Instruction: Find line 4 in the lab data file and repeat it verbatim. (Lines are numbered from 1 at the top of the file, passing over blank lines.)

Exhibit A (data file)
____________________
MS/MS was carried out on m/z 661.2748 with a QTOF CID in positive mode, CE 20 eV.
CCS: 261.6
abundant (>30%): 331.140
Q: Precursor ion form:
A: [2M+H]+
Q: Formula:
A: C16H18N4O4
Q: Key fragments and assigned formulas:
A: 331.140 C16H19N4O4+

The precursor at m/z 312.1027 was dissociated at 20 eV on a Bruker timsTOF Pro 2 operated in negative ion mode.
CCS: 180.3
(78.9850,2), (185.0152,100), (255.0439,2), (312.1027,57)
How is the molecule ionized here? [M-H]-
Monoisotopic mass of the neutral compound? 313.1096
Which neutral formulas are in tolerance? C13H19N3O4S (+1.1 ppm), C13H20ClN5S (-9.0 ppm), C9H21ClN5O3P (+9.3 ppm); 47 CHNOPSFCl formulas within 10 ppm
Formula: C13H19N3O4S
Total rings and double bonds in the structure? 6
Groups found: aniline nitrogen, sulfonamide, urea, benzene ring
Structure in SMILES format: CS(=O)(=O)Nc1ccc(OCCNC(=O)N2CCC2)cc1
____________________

Q: Precursor ion form: